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Justice

Justice and the Use of Private Military and Security Contractors

Transforming war into a capitalist imperative, the expanded use of PMSCs makes it more difficult to place democratic checks upon military power, commodifies war in a fashion that obscures its tragedy and misery, and threatens to further constrict the role of justice in determining military engagements.

The following reflection is an abbreviated account of Burroughs’s chapter, “Contracting Justice? Private Military and Security Contractors and the Commodification of War” in The Business of War: Theological and Ethical Reflections on the Military-Industrial Complex.

Over the course of the last generation numerous developments have dramatically changed how wars and similar conflicts are waged. Among the most consequential, yet also among the least visible, has been the growing role of private military and security contractors (PMSCs). Offering a wide array of services from logistical support to armed security to military training, PMSCs have operated in scores of countries. Their employers include non-governmental organizations, corporations, and states that range from the comparatively weak to military superpowers. And yet, no party has been more central in the rise of PMSCs than the United States, which has been both a key supplier of PMSCs and the largest consumer of their services. This makes the US an illuminating example of the ethical issues involved in the use of PMSCs.

At times, egregious incidents—above all the September 16, 2006, massacre in which Blackwater contractors opened fire in Baghdad’s Nisour Square, killing 17 civilians and injuring at least 20 more—have cast limited light upon the role of PMSCs in the United States’ recent military interventions. Viewed in isolation, however, what such episodes do not reveal is that these incidents are part of a broader shift in how the United States staffs its wars—and, increasingly, how other states do so as well.

Although use of military contractors is by no means novel in US history, the nation has never before relied upon them to such a degree. While regular soldiers outnumbered contractors by significant margins in previous wars, in the US’s interventions in the Balkans, Afghanistan, and Iraq, their proportions have generally equalized. At times those proportions have even reversed with contractors outnumbering soldiers by a margin of 3-to-1 (5). At its highest point, in March 2010, the United States’ Department of Defense (DoD), State Department, and Agency for International Development (USAID) combined to employ 262,000 contractors in Iraq and Afghanistan (20). And contractors have increasingly been entrusted with critical tasks (14–16), including armed security, military training, intelligence gathering and analysis, and even overseeing other PMSCs.

As these facts suggest, private military and security contracting is big business. Accounted in 2017 US dollars, DoD contracts alone in Iraq and Afghanistan surpassed $25 billion each year for seven consecutive fiscal years, from 2007-2013 (12).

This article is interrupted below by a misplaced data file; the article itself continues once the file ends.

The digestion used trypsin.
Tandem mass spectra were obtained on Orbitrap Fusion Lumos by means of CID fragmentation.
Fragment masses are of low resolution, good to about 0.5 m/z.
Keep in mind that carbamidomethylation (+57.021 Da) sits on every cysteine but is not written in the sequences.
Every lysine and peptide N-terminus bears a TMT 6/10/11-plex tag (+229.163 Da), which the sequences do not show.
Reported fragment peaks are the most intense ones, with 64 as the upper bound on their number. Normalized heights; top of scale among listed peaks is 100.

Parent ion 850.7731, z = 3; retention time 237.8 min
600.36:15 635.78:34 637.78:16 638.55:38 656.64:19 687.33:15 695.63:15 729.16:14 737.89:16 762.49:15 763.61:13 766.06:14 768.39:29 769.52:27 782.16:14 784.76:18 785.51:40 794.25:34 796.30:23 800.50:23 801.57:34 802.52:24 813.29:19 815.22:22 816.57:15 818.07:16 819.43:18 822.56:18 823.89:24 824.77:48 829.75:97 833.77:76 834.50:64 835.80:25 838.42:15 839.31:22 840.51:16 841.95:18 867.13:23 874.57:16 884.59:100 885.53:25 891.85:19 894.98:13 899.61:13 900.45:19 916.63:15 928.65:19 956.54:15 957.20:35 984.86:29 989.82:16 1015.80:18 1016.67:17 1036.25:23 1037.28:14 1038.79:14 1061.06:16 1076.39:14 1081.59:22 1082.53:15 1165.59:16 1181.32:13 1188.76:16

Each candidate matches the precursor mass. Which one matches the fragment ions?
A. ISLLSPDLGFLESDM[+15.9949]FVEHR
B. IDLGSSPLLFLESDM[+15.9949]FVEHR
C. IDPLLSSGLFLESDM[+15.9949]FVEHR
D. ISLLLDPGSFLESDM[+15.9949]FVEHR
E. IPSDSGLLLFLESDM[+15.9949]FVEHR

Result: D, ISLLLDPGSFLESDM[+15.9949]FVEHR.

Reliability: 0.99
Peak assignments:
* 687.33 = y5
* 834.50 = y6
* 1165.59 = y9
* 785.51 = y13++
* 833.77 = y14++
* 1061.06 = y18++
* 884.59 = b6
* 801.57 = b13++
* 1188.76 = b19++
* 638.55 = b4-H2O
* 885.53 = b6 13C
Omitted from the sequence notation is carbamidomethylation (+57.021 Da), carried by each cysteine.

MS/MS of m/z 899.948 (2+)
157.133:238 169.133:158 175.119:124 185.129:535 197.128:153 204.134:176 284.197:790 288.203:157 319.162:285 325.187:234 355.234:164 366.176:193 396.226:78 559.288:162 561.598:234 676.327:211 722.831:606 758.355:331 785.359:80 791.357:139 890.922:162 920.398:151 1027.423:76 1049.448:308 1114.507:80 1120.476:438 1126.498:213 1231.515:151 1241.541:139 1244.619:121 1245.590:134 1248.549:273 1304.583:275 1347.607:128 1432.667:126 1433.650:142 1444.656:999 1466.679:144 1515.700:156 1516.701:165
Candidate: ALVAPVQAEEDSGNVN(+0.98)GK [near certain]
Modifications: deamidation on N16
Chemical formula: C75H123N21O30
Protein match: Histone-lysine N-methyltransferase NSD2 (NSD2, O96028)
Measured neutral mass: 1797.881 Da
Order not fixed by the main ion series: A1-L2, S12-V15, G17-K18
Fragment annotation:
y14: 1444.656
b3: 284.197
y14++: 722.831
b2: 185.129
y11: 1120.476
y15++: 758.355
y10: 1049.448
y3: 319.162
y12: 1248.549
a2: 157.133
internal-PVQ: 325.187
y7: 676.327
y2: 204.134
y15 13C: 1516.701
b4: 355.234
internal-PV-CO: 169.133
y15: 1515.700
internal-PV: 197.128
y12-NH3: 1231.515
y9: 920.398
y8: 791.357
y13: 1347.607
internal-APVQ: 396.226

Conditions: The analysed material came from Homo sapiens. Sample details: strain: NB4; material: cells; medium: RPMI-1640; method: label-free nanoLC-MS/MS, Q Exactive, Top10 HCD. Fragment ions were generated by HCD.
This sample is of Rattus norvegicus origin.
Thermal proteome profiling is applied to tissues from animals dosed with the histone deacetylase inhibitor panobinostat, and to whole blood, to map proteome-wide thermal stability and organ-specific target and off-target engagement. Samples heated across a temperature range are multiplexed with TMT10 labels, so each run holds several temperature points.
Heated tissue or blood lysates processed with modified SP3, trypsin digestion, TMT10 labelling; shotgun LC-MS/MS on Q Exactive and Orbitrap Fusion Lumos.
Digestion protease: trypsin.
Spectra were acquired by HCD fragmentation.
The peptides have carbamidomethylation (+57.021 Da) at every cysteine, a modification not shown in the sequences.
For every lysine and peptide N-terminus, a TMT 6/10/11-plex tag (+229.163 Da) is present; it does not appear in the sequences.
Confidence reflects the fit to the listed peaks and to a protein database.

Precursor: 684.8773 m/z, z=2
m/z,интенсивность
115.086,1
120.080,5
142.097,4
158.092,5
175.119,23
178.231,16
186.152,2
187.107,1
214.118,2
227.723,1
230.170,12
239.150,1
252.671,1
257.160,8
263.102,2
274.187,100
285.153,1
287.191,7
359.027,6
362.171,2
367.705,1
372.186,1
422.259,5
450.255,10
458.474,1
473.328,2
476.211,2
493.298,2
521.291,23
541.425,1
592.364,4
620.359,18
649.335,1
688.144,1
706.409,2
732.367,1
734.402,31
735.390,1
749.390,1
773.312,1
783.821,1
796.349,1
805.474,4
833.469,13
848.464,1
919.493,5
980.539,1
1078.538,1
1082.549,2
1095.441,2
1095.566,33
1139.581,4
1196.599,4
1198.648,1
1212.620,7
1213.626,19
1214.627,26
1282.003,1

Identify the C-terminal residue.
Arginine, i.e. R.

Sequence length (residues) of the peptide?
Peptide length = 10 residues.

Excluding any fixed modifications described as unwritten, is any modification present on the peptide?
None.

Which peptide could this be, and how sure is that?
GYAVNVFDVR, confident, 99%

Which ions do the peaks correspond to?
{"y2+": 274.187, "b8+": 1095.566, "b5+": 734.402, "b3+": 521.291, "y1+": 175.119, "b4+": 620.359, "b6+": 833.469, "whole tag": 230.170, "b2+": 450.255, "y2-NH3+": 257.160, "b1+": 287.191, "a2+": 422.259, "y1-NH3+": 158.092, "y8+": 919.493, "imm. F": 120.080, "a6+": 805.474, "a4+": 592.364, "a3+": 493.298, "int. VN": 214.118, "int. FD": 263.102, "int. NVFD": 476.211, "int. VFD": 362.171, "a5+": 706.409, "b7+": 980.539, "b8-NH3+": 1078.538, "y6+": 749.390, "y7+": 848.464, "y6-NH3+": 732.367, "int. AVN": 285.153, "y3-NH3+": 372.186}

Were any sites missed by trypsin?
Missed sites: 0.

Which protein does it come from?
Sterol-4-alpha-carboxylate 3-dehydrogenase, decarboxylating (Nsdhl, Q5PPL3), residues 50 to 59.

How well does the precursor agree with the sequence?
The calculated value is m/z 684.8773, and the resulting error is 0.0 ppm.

Viewed from a Christian perspective, however, the current regime of PMSC use, especially as exemplified in the US but also as practiced more broadly, should occasion significant moral reservations and even objections. Transforming war into a capitalist imperative for an increasingly influential industry, the expanded use of PMSCs makes it more difficult to place democratic checks upon military power, commodifies war in a fashion that obscures its tragedy and misery, shifts the risks of war to disempowered populations, and threatens to further constrict the role of justice in determining military engagements.

Evading Democratic Accountability
The increased reliance upon PMSCs fits as part of a larger privatizing trend in which a number of nations have entrusted the provision of previously public functions—including utilities, medical care, transit, and airport operations—to private enterprises. Thus, even as the rise of PMSCs most obviously marks a shift in military affairs, it more broadly constitutes a shift in political and economic affairs. Much like privatization more generally, the utilization of PMSCs has promised greater efficiency and cost savings by eliminating redundancies and replacing long-term investments with short-term contracts. And yet, a Christian account of power provides reason to worry that as the tendency for governments to privately contract military force expands, the prospects for justice contract, most of all because it makes authorities’ ability to exert power increasingly difficult to check.

A central problem with PMSCs is their lack of transparency. Given the promiscuous potential of PMSCs, in many instances even determining on whose behalf they are acting can be difficult. Furthermore, legal protections accorded to PMSCs in the US have shielded crucial information about their operations from public inquiry. Among the information generally hidden from view is the number of PMSCs killed or injured in areas of conflict, a number that even the Commission for Wartime Contracting in Iraq and Afghanistan had difficulty determining (31).